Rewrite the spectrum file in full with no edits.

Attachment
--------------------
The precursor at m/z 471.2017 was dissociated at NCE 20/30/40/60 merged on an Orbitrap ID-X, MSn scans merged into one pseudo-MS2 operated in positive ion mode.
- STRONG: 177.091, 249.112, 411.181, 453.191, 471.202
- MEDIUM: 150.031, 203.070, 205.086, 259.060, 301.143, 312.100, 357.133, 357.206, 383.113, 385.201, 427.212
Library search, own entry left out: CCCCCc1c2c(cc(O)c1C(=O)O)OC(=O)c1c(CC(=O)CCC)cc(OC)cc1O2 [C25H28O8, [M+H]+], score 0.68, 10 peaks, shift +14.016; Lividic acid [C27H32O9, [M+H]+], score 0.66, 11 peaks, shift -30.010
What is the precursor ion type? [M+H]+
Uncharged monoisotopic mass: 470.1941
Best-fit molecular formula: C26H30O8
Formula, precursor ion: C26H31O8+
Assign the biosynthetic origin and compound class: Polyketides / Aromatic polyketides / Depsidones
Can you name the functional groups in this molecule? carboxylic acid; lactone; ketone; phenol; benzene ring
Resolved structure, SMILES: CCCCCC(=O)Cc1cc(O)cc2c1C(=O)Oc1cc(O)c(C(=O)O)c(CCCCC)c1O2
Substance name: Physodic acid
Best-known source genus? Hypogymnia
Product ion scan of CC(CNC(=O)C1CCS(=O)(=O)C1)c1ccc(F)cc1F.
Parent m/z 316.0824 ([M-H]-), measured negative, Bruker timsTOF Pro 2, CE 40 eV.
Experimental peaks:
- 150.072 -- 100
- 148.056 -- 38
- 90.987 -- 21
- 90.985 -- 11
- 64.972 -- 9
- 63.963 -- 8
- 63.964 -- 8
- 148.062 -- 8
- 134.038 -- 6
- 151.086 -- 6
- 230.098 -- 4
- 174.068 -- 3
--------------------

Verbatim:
The precursor at m/z 471.2017 was dissociated at NCE 20/30/40/60 merged on an Orbitrap ID-X, MSn scans merged into one pseudo-MS2 operated in positive ion mode.
- STRONG: 177.091, 249.112, 411.181, 453.191, 471.202
- MEDIUM: 150.031, 203.070, 205.086, 259.060, 301.143, 312.100, 357.133, 357.206, 383.113, 385.201, 427.212
Library search, own entry left out: CCCCCc1c2c(cc(O)c1C(=O)O)OC(=O)c1c(CC(=O)CCC)cc(OC)cc1O2 [C25H28O8, [M+H]+], score 0.68, 10 peaks, shift +14.016; Lividic acid [C27H32O9, [M+H]+], score 0.66, 11 peaks, shift -30.010
What is the precursor ion type? [M+H]+
Uncharged monoisotopic mass: 470.1941
Best-fit molecular formula: C26H30O8
Formula, precursor ion: C26H31O8+
Assign the biosynthetic origin and compound class: Polyketides / Aromatic polyketides / Depsidones
Can you name the functional groups in this molecule? carboxylic acid; lactone; ketone; phenol; benzene ring
Resolved structure, SMILES: CCCCCC(=O)Cc1cc(O)cc2c1C(=O)Oc1cc(O)c(C(=O)O)c(CCCCC)c1O2
Substance name: Physodic acid
Best-known source genus? Hypogymnia
Product ion scan of CC(CNC(=O)C1CCS(=O)(=O)C1)c1ccc(F)cc1F.
Parent m/z 316.0824 ([M-H]-), measured negative, Bruker timsTOF Pro 2, CE 40 eV.
Experimental peaks:
- 150.072 -- 100
- 148.056 -- 38
- 90.987 -- 21
- 90.985 -- 11
- 64.972 -- 9
- 63.963 -- 8
- 63.964 -- 8
- 148.062 -- 8
- 134.038 -- 6
- 151.086 -- 6
- 230.098 -- 4
- 174.068 -- 3